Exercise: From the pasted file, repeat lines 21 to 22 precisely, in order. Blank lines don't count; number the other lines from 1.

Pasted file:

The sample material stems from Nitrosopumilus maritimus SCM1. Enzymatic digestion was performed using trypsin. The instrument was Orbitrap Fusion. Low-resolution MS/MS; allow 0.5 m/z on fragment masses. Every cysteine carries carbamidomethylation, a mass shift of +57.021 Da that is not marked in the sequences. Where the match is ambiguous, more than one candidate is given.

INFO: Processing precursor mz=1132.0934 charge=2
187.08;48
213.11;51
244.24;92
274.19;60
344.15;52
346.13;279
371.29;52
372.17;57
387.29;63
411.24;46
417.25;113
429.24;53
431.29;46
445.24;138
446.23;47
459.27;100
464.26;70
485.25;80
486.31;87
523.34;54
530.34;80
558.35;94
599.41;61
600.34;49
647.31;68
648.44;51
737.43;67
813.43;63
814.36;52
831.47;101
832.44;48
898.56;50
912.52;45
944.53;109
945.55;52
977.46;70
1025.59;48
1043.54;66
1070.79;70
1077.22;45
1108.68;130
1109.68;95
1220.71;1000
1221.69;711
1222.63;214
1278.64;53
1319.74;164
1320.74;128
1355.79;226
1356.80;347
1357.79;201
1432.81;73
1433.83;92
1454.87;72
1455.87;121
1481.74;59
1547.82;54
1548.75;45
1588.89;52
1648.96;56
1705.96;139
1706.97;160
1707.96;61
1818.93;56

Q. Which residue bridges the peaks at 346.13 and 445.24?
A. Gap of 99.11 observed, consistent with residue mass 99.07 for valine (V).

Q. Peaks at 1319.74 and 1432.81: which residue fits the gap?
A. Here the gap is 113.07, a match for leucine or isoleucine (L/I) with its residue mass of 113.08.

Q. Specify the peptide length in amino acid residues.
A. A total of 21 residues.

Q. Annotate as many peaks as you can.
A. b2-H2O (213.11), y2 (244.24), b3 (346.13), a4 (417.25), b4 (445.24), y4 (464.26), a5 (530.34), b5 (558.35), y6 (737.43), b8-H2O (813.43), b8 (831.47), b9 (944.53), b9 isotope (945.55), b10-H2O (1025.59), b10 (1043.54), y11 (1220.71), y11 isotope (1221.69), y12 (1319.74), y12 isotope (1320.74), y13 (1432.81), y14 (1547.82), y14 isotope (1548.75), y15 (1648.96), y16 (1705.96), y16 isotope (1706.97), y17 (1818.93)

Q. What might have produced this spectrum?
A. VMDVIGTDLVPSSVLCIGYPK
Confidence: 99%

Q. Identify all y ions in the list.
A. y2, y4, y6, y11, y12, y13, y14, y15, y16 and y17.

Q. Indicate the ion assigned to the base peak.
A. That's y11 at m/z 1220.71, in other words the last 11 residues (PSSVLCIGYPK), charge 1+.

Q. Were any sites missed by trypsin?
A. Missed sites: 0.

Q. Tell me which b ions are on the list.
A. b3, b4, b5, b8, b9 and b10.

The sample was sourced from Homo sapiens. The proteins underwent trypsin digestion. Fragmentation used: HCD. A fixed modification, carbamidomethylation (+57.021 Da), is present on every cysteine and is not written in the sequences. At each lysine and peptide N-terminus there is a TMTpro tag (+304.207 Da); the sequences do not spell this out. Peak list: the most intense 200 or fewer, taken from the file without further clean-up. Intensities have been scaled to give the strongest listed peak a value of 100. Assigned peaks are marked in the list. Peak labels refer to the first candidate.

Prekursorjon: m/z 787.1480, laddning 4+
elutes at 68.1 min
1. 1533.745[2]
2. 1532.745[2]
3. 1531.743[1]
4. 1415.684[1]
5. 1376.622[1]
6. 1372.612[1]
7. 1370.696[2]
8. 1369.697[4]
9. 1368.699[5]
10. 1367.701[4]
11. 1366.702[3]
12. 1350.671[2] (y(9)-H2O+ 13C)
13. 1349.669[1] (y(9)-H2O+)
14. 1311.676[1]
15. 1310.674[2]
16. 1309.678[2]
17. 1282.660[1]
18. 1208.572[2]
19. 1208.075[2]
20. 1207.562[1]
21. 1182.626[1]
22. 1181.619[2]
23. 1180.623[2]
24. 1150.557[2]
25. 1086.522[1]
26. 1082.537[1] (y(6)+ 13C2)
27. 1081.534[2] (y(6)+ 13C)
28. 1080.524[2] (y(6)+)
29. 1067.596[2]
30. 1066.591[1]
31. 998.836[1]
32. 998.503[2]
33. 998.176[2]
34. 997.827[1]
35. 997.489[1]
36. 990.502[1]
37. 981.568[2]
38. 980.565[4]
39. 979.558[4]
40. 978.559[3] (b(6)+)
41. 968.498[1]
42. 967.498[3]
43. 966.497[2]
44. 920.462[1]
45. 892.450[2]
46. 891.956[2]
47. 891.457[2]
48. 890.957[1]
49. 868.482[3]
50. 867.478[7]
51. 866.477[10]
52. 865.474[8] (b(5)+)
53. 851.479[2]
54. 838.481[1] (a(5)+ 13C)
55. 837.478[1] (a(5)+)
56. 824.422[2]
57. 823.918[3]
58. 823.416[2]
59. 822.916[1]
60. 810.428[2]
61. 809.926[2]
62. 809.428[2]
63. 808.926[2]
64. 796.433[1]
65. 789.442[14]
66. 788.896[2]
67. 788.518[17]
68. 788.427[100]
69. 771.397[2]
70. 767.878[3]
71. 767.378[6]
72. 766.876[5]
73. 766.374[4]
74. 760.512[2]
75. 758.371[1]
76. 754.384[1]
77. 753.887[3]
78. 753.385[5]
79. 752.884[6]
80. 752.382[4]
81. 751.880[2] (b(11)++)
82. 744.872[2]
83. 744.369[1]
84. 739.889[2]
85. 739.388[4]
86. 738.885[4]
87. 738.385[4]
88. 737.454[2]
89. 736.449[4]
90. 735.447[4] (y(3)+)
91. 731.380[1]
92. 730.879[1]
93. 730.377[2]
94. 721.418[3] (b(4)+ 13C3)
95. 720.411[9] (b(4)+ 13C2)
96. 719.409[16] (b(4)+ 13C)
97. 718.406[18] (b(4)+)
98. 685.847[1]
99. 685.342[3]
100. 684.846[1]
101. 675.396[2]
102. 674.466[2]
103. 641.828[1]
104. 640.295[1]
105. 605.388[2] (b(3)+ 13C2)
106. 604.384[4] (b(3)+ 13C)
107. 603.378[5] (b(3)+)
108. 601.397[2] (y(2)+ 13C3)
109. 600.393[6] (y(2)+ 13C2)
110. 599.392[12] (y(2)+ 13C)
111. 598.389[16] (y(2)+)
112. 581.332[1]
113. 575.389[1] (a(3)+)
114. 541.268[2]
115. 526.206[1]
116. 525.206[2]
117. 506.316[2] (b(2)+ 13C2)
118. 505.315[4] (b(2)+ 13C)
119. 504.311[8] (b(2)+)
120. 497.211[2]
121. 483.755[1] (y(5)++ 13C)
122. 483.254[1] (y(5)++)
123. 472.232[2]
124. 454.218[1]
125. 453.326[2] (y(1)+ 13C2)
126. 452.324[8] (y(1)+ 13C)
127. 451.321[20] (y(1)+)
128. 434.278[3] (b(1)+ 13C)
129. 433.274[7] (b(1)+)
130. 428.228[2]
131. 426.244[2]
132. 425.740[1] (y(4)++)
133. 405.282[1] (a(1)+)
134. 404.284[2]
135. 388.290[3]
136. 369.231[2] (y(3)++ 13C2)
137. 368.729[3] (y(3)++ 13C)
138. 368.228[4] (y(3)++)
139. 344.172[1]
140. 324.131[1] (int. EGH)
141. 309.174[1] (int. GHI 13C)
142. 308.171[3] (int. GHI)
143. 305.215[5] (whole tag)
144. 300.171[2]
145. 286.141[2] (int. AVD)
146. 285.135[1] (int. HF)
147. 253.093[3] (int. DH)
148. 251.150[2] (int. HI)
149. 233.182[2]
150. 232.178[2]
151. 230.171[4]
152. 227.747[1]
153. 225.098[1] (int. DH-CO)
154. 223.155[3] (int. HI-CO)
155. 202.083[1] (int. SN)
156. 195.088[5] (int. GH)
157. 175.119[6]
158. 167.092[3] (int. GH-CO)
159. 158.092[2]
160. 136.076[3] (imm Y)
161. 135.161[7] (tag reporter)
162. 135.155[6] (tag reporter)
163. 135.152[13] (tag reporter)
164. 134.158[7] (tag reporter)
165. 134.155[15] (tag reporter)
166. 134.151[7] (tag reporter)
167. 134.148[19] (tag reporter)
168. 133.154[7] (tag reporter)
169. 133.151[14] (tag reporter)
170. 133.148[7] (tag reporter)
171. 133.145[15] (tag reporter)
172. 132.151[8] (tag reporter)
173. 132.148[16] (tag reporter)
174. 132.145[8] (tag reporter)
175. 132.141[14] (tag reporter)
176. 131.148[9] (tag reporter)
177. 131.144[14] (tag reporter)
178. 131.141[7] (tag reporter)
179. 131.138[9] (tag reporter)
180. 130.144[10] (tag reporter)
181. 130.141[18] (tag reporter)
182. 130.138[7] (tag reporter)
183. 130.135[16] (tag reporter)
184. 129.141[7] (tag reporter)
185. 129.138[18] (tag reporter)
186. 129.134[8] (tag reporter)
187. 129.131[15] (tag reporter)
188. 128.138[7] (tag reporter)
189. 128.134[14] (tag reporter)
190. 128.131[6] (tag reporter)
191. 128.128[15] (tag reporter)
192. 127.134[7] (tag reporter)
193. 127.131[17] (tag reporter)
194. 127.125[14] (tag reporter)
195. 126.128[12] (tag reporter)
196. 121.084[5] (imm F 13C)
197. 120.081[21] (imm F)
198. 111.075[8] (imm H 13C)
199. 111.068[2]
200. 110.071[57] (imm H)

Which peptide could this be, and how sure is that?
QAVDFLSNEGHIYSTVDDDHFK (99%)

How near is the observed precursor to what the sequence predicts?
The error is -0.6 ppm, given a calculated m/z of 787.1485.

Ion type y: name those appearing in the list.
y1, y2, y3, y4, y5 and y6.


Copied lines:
486.31;87
523.34;54